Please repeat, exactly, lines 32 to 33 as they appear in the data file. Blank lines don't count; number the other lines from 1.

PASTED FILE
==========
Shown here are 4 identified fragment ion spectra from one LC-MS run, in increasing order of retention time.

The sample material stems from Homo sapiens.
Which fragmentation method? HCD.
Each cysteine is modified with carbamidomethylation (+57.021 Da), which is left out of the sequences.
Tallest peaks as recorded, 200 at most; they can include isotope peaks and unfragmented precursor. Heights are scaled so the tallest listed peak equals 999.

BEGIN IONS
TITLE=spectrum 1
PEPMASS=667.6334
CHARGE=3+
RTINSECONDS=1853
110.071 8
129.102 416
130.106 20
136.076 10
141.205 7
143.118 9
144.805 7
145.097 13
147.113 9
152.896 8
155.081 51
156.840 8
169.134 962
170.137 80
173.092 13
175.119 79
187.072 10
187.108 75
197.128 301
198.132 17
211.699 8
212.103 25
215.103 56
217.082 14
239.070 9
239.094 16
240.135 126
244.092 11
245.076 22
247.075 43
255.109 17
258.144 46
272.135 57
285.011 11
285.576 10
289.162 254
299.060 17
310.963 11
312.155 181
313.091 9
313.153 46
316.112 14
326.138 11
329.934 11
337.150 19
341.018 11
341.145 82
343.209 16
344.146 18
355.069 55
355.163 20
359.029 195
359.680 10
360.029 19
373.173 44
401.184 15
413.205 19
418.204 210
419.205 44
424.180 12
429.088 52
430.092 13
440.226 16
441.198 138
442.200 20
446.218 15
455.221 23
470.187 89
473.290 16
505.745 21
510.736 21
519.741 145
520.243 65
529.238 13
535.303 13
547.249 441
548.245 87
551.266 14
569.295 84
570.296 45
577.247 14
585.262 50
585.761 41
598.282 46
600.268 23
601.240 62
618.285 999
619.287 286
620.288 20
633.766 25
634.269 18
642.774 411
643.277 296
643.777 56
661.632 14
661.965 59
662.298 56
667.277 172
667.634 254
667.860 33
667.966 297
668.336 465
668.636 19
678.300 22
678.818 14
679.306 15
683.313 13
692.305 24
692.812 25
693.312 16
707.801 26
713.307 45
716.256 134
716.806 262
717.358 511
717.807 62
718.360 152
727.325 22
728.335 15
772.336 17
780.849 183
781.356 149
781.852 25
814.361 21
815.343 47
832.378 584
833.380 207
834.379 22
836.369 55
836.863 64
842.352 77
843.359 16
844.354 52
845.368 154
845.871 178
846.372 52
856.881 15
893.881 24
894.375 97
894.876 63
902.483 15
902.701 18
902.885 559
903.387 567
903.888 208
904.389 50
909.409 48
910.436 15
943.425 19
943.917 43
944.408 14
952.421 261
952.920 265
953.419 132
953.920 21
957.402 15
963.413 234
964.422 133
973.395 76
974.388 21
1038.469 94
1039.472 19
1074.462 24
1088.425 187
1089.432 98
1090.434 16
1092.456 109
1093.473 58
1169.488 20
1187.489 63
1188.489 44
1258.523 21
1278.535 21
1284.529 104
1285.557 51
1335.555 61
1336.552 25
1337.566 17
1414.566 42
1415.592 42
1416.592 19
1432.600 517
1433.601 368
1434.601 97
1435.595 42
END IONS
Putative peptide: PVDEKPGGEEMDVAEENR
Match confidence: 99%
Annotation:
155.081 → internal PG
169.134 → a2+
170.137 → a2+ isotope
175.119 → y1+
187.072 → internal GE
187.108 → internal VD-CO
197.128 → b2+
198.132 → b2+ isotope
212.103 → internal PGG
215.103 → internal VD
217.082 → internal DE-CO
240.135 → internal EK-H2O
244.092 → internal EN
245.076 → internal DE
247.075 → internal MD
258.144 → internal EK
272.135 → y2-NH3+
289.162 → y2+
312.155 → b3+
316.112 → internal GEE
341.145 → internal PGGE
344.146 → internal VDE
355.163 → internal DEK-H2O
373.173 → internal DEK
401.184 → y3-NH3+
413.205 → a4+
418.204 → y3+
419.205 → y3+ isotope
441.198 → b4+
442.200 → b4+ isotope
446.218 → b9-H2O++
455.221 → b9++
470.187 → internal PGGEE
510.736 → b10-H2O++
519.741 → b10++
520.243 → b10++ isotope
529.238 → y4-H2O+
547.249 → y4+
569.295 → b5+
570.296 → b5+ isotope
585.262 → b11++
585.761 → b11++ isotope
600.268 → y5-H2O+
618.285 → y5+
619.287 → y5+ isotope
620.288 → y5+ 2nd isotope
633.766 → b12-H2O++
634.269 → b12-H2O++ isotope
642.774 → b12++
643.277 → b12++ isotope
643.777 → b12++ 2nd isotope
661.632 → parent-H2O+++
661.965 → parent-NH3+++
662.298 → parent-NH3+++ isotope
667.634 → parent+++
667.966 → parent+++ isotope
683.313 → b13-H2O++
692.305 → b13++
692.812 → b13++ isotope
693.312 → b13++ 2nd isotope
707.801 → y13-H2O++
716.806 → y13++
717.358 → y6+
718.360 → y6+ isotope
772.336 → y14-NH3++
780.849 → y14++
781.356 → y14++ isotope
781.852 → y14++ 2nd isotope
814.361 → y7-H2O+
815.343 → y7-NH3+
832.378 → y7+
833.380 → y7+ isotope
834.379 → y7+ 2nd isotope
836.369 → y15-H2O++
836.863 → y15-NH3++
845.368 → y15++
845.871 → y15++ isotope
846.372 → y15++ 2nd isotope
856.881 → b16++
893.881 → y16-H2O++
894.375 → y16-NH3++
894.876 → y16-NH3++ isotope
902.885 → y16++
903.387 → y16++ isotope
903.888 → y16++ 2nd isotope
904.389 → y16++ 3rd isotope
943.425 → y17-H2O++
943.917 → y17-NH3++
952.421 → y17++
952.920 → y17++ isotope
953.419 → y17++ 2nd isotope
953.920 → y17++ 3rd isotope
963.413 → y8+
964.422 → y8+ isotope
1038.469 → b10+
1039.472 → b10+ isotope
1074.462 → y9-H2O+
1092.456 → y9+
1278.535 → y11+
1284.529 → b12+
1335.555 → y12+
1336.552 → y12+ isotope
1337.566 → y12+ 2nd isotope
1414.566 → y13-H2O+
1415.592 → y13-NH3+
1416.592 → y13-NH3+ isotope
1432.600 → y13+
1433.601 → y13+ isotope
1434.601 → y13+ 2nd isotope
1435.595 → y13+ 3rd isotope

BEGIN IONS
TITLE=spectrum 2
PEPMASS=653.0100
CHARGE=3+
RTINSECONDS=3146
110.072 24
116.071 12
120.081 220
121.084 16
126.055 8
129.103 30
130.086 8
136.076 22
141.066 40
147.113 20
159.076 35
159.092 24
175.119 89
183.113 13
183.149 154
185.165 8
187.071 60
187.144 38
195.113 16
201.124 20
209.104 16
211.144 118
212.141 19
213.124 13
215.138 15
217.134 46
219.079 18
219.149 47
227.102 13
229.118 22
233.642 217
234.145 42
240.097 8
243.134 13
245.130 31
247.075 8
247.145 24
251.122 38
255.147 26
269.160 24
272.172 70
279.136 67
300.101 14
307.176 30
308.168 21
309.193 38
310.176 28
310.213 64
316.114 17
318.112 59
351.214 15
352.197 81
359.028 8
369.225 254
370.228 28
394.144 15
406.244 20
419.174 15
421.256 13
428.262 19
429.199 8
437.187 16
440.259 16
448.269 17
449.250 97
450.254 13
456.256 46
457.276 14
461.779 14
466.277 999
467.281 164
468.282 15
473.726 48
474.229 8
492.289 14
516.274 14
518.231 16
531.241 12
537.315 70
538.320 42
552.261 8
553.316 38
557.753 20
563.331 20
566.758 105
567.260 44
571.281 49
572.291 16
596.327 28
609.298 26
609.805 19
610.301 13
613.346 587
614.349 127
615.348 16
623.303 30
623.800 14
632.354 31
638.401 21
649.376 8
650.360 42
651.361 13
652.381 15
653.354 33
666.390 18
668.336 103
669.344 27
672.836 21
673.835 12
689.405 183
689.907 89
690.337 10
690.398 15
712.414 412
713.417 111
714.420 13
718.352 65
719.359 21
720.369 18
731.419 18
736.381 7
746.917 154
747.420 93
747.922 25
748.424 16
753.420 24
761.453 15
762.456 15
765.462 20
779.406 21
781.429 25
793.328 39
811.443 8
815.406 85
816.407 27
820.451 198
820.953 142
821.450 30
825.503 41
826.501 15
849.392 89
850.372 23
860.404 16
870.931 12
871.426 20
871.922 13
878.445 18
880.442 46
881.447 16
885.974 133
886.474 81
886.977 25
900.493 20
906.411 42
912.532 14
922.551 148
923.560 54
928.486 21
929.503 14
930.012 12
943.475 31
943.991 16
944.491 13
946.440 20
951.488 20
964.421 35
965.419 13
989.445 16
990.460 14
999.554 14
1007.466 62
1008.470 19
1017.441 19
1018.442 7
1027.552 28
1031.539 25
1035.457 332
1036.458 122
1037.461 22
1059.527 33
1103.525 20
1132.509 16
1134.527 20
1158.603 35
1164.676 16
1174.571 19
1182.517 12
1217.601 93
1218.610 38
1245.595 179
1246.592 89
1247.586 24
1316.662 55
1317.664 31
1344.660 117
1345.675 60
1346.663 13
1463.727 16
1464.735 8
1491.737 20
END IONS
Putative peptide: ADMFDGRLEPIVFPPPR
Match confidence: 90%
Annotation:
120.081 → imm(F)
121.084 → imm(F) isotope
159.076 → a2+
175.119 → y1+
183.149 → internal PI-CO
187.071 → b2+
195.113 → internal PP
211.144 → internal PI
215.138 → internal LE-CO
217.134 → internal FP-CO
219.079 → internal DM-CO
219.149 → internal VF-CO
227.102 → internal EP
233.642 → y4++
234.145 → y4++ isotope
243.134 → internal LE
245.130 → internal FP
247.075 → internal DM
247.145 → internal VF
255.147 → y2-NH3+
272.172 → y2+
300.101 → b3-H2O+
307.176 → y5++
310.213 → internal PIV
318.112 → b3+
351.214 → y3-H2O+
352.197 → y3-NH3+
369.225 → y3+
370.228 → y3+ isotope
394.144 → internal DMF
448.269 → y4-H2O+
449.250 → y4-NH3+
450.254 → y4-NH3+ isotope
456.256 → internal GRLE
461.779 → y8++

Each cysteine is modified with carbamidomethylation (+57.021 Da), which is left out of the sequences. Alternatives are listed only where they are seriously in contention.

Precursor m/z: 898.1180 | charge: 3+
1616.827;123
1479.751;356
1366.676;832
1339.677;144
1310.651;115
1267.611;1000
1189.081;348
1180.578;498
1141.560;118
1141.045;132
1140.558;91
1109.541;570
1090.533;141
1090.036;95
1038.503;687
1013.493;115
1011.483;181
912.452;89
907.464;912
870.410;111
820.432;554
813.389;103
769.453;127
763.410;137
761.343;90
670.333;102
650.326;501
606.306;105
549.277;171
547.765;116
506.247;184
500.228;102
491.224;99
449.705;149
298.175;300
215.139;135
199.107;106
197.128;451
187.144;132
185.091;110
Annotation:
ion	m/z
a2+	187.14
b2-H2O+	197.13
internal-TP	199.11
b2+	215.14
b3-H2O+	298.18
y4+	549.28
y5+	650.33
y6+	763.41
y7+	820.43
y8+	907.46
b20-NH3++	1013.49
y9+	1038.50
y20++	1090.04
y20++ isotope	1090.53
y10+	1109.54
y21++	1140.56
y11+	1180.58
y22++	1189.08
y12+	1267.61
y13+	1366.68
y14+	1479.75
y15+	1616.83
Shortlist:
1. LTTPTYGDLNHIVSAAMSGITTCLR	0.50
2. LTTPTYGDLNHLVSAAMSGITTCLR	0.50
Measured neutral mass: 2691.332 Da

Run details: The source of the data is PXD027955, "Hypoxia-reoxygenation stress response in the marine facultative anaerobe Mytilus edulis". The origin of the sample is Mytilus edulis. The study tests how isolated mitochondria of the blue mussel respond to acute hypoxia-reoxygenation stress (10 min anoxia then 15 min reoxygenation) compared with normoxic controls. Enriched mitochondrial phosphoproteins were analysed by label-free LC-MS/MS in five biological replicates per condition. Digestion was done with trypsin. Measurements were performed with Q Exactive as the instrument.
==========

212.103 25
215.103 56